# Gender Studies homework help

Boyle?s Law examines the relationship between the volume of a gas and its pressure.

So you would do an experiment in which you measure the volume of a gas at various pressures.

Let?s assume you get the following data.

The best way to determine a relationship is to plot a graph that gives a straight line.
At this point we (theoretically) don?t know the relationship, so we plot ##V## vs. ##P## to see what the plot looks like.
We plot pressure as the independent variable (along the horizontal or ##x## axis) and volume as the dependent variable (along the vertical or ##y## axis).
You could do this by hand, but it is more convenient to use a computer to do the job for you.
Your graph, as in the figure, looks like a hyperbola.
The equation for a hyperbola is ##y = k/x##. It looks as if we should try a plot of ##V## vs. ##1/P##.

We calculate the values of ##1/P## and then plot ##V## vs. ##1/P##. We get the straight line plot shown above.
If you plot the data manually, you extend the line backwards until it reaches ##V ÷ “0 cm”^3##.
The graph of ##V## against ##1/P## is a straight line through the origin.
This means that the measured volume is INVERSELY PROPORTIONAL to its pressure ? .

If you use a computer or a calculator, you can tell it to calculate the equation for the line that best fits all the points (the regression line). My computer tells me that the equation is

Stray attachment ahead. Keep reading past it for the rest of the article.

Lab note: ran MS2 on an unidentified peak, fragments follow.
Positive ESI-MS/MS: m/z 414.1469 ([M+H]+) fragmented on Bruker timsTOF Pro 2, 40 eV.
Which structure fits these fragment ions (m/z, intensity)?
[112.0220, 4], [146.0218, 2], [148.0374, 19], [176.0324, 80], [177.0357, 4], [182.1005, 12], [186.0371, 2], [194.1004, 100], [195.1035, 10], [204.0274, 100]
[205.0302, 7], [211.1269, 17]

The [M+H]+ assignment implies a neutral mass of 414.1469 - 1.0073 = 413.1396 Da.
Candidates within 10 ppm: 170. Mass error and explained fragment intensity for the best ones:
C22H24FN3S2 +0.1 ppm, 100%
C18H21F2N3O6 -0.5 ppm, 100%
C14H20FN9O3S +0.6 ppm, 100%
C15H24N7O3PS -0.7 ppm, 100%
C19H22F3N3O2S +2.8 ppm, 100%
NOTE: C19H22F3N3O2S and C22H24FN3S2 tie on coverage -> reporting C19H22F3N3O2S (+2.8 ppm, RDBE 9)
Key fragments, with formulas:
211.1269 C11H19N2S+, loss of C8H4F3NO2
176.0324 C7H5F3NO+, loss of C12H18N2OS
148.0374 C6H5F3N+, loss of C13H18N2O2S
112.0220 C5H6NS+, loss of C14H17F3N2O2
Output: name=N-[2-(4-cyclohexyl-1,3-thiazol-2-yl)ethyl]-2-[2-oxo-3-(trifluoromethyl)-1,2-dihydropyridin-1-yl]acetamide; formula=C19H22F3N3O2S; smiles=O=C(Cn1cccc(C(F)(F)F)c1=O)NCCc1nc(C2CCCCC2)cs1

##V = 6185.8/P – 0.0827##
This says that when ##1/P = 0##, ##V = “-0.08 cm”^3##.
Since we measured the volumes only to the nearest cubic centimetre, ##”0.08 cm”^3## is negligible. Therefore, within experimental uncertainty,
##V = 6185.8/P##
This is Boyle?s Law, ##V = k/P##.

If ##V = k/P##, then ##PV = k##.
The graph of ##PV## against ##P## should be a straight line parallel to the ##P## axis. In other words, the product ##PV## is a constant at a fixed temperature.
We can test this by plotting ##PV## vs. ##P## as shown below.

The graph looks like a horizontal straight line.
The computer gives the equation for the best fit line as
##PV= -0.149P + 6192.8##
That means that the line starts at ##PV = 6183.8## at the left hand end and finishes at ##6163.0## at the right hand end.
However, since we are justified in using only two for the PV product, it starts and ends at ##6200##.
Therefore, within the limits of experimental uncertainty,
##PV = “constant”## ? BOYLE’S LAW